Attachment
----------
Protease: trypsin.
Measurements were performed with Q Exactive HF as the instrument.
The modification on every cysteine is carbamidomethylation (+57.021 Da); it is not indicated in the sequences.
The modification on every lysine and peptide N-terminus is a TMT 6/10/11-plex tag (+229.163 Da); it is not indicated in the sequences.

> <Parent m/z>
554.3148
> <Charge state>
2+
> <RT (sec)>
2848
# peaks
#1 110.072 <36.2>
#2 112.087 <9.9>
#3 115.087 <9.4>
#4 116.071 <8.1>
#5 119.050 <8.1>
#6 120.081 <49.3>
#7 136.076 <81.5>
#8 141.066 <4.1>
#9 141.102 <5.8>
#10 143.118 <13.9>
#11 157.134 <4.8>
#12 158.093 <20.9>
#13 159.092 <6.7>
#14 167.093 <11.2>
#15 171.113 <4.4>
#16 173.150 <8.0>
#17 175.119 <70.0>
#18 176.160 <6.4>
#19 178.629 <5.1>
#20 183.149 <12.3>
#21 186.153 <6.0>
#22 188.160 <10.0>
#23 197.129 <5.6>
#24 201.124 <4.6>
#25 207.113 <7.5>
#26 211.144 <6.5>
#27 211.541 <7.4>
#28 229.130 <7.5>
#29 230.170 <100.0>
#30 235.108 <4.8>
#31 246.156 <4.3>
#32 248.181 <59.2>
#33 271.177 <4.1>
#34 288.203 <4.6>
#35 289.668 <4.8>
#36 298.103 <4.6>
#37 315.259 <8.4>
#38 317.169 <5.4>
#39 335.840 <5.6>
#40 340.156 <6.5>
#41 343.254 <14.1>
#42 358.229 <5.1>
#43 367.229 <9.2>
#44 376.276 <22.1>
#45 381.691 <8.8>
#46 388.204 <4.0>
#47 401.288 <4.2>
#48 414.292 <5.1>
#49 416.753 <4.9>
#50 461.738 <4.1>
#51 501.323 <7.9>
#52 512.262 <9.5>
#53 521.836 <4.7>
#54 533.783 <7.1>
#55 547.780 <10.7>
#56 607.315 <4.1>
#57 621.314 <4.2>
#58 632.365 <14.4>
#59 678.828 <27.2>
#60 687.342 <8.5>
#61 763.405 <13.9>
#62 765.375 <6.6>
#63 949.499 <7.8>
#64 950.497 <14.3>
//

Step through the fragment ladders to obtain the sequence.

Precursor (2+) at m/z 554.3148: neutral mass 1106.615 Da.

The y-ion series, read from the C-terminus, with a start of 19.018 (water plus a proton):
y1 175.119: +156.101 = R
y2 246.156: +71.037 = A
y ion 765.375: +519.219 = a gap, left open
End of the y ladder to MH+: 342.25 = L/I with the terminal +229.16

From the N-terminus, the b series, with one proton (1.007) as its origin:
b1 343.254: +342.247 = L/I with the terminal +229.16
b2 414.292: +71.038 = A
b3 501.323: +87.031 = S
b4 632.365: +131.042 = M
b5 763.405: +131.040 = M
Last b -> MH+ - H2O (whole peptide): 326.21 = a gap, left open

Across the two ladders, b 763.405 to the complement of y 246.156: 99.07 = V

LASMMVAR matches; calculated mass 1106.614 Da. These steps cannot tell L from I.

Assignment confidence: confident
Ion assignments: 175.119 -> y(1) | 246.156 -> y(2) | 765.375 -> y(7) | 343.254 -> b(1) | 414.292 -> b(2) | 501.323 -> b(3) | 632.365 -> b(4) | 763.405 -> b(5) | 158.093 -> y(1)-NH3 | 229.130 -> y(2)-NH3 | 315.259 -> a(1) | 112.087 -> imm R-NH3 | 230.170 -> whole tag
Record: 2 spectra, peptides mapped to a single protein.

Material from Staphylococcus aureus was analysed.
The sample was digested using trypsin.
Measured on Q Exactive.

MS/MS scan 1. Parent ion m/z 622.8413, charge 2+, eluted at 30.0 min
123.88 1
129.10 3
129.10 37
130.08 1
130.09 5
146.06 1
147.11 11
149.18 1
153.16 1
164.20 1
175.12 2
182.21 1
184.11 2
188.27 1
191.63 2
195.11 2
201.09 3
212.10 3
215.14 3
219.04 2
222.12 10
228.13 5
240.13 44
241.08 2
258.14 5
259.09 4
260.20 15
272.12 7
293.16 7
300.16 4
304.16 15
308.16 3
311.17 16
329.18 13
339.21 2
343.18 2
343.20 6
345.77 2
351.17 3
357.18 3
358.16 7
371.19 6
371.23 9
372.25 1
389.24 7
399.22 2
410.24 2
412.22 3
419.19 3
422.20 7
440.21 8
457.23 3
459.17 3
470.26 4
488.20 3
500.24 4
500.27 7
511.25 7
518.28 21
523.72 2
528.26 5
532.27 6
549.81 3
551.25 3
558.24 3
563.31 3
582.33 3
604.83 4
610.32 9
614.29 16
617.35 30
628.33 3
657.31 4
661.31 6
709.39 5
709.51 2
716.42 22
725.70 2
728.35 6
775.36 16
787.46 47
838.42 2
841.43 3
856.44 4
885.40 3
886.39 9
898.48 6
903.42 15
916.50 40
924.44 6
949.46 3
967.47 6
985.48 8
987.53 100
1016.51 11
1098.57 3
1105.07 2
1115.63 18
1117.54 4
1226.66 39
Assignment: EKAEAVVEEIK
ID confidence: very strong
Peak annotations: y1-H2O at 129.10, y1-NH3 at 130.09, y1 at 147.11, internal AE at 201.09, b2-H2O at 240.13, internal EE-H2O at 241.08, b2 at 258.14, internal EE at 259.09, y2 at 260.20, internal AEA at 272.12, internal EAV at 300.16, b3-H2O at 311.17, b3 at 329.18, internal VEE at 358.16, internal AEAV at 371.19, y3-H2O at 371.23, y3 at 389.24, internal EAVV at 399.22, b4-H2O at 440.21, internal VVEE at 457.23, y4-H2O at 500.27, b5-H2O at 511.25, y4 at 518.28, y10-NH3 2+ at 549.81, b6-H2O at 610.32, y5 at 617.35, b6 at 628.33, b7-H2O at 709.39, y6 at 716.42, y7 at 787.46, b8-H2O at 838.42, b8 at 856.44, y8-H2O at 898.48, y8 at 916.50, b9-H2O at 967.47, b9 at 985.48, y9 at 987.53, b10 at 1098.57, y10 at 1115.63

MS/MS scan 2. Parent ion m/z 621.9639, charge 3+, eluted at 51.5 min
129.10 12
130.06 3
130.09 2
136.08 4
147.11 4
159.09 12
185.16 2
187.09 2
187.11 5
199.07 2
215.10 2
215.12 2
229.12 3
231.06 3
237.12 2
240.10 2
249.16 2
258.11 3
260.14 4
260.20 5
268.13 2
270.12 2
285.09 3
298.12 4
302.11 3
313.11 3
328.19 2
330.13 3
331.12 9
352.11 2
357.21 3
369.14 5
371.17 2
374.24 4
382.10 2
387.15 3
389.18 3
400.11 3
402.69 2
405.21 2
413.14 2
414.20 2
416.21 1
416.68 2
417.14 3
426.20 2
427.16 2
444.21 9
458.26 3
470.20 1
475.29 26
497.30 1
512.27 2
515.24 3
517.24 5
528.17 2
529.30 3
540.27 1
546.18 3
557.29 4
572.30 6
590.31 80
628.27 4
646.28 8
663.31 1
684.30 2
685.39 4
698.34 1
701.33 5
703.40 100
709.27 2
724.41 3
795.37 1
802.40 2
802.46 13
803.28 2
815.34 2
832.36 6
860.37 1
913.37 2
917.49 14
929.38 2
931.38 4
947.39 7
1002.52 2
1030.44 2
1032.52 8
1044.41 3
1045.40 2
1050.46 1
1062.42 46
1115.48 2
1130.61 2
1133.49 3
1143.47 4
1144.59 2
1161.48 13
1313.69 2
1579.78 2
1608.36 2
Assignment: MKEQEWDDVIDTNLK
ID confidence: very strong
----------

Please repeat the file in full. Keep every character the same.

Protease: trypsin.
Measurements were performed with Q Exactive HF as the instrument.
The modification on every cysteine is carbamidomethylation (+57.021 Da); it is not indicated in the sequences.
The modification on every lysine and peptide N-terminus is a TMT 6/10/11-plex tag (+229.163 Da); it is not indicated in the sequences.

> <Parent m/z>
554.3148
> <Charge state>
2+
> <RT (sec)>
2848
# peaks
#1 110.072 <36.2>
#2 112.087 <9.9>
#3 115.087 <9.4>
#4 116.071 <8.1>
#5 119.050 <8.1>
#6 120.081 <49.3>
#7 136.076 <81.5>
#8 141.066 <4.1>
#9 141.102 <5.8>
#10 143.118 <13.9>
#11 157.134 <4.8>
#12 158.093 <20.9>
#13 159.092 <6.7>
#14 167.093 <11.2>
#15 171.113 <4.4>
#16 173.150 <8.0>
#17 175.119 <70.0>
#18 176.160 <6.4>
#19 178.629 <5.1>
#20 183.149 <12.3>
#21 186.153 <6.0>
#22 188.160 <10.0>
#23 197.129 <5.6>
#24 201.124 <4.6>
#25 207.113 <7.5>
#26 211.144 <6.5>
#27 211.541 <7.4>
#28 229.130 <7.5>
#29 230.170 <100.0>
#30 235.108 <4.8>
#31 246.156 <4.3>
#32 248.181 <59.2>
#33 271.177 <4.1>
#34 288.203 <4.6>
#35 289.668 <4.8>
#36 298.103 <4.6>
#37 315.259 <8.4>
#38 317.169 <5.4>
#39 335.840 <5.6>
#40 340.156 <6.5>
#41 343.254 <14.1>
#42 358.229 <5.1>
#43 367.229 <9.2>
#44 376.276 <22.1>
#45 381.691 <8.8>
#46 388.204 <4.0>
#47 401.288 <4.2>
#48 414.292 <5.1>
#49 416.753 <4.9>
#50 461.738 <4.1>
#51 501.323 <7.9>
#52 512.262 <9.5>
#53 521.836 <4.7>
#54 533.783 <7.1>
#55 547.780 <10.7>
#56 607.315 <4.1>
#57 621.314 <4.2>
#58 632.365 <14.4>
#59 678.828 <27.2>
#60 687.342 <8.5>
#61 763.405 <13.9>
#62 765.375 <6.6>
#63 949.499 <7.8>
#64 950.497 <14.3>
//

Step through the fragment ladders to obtain the sequence.

Precursor (2+) at m/z 554.3148: neutral mass 1106.615 Da.

The y-ion series, read from the C-terminus, with a start of 19.018 (water plus a proton):
y1 175.119: +156.101 = R
y2 246.156: +71.037 = A
y ion 765.375: +519.219 = a gap, left open
End of the y ladder to MH+: 342.25 = L/I with the terminal +229.16

From the N-terminus, the b series, with one proton (1.007) as its origin:
b1 343.254: +342.247 = L/I with the terminal +229.16
b2 414.292: +71.038 = A
b3 501.323: +87.031 = S
b4 632.365: +131.042 = M
b5 763.405: +131.040 = M
Last b -> MH+ - H2O (whole peptide): 326.21 = a gap, left open

Across the two ladders, b 763.405 to the complement of y 246.156: 99.07 = V

LASMMVAR matches; calculated mass 1106.614 Da. These steps cannot tell L from I.

Assignment confidence: confident
Ion assignments: 175.119 -> y(1) | 246.156 -> y(2) | 765.375 -> y(7) | 343.254 -> b(1) | 414.292 -> b(2) | 501.323 -> b(3) | 632.365 -> b(4) | 763.405 -> b(5) | 158.093 -> y(1)-NH3 | 229.130 -> y(2)-NH3 | 315.259 -> a(1) | 112.087 -> imm R-NH3 | 230.170 -> whole tag
Record: 2 spectra, peptides mapped to a single protein.

Material from Staphylococcus aureus was analysed.
The sample was digested using trypsin.
Measured on Q Exactive.

MS/MS scan 1. Parent ion m/z 622.8413, charge 2+, eluted at 30.0 min
123.88 1
129.10 3
129.10 37
130.08 1
130.09 5
146.06 1
147.11 11
149.18 1
153.16 1
164.20 1
175.12 2
182.21 1
184.11 2
188.27 1
191.63 2
195.11 2
201.09 3
212.10 3
215.14 3
219.04 2
222.12 10
228.13 5
240.13 44
241.08 2
258.14 5
259.09 4
260.20 15
272.12 7
293.16 7
300.16 4
304.16 15
308.16 3
311.17 16
329.18 13
339.21 2
343.18 2
343.20 6
345.77 2
351.17 3
357.18 3
358.16 7
371.19 6
371.23 9
372.25 1
389.24 7
399.22 2
410.24 2
412.22 3
419.19 3
422.20 7
440.21 8
457.23 3
459.17 3
470.26 4
488.20 3
500.24 4
500.27 7
511.25 7
518.28 21
523.72 2
528.26 5
532.27 6
549.81 3
551.25 3
558.24 3
563.31 3
582.33 3
604.83 4
610.32 9
614.29 16
617.35 30
628.33 3
657.31 4
661.31 6
709.39 5
709.51 2
716.42 22
725.70 2
728.35 6
775.36 16
787.46 47
838.42 2
841.43 3
856.44 4
885.40 3
886.39 9
898.48 6
903.42 15
916.50 40
924.44 6
949.46 3
967.47 6
985.48 8
987.53 100
1016.51 11
1098.57 3
1105.07 2
1115.63 18
1117.54 4
1226.66 39
Assignment: EKAEAVVEEIK
ID confidence: very strong
Peak annotations: y1-H2O at 129.10, y1-NH3 at 130.09, y1 at 147.11, internal AE at 201.09, b2-H2O at 240.13, internal EE-H2O at 241.08, b2 at 258.14, internal EE at 259.09, y2 at 260.20, internal AEA at 272.12, internal EAV at 300.16, b3-H2O at 311.17, b3 at 329.18, internal VEE at 358.16, internal AEAV at 371.19, y3-H2O at 371.23, y3 at 389.24, internal EAVV at 399.22, b4-H2O at 440.21, internal VVEE at 457.23, y4-H2O at 500.27, b5-H2O at 511.25, y4 at 518.28, y10-NH3 2+ at 549.81, b6-H2O at 610.32, y5 at 617.35, b6 at 628.33, b7-H2O at 709.39, y6 at 716.42, y7 at 787.46, b8-H2O at 838.42, b8 at 856.44, y8-H2O at 898.48, y8 at 916.50, b9-H2O at 967.47, b9 at 985.48, y9 at 987.53, b10 at 1098.57, y10 at 1115.63

MS/MS scan 2. Parent ion m/z 621.9639, charge 3+, eluted at 51.5 min
129.10 12
130.06 3
130.09 2
136.08 4
147.11 4
159.09 12
185.16 2
187.09 2
187.11 5
199.07 2
215.10 2
215.12 2
229.12 3
231.06 3
237.12 2
240.10 2
249.16 2
258.11 3
260.14 4
260.20 5
268.13 2
270.12 2
285.09 3
298.12 4
302.11 3
313.11 3
328.19 2
330.13 3
331.12 9
352.11 2
357.21 3
369.14 5
371.17 2
374.24 4
382.10 2
387.15 3
389.18 3
400.11 3
402.69 2
405.21 2
413.14 2
414.20 2
416.21 1
416.68 2
417.14 3
426.20 2
427.16 2
444.21 9
458.26 3
470.20 1
475.29 26
497.30 1
512.27 2
515.24 3
517.24 5
528.17 2
529.30 3
540.27 1
546.18 3
557.29 4
572.30 6
590.31 80
628.27 4
646.28 8
663.31 1
684.30 2
685.39 4
698.34 1
701.33 5
703.40 100
709.27 2
724.41 3
795.37 1
802.40 2
802.46 13
803.28 2
815.34 2
832.36 6
860.37 1
913.37 2
917.49 14
929.38 2
931.38 4
947.39 7
1002.52 2
1030.44 2
1032.52 8
1044.41 3
1045.40 2
1050.46 1
1062.42 46
1115.48 2
1130.61 2
1133.49 3
1143.47 4
1144.59 2
1161.48 13
1313.69 2
1579.78 2
1608.36 2
Assignment: MKEQEWDDVIDTNLK
ID confidence: very strong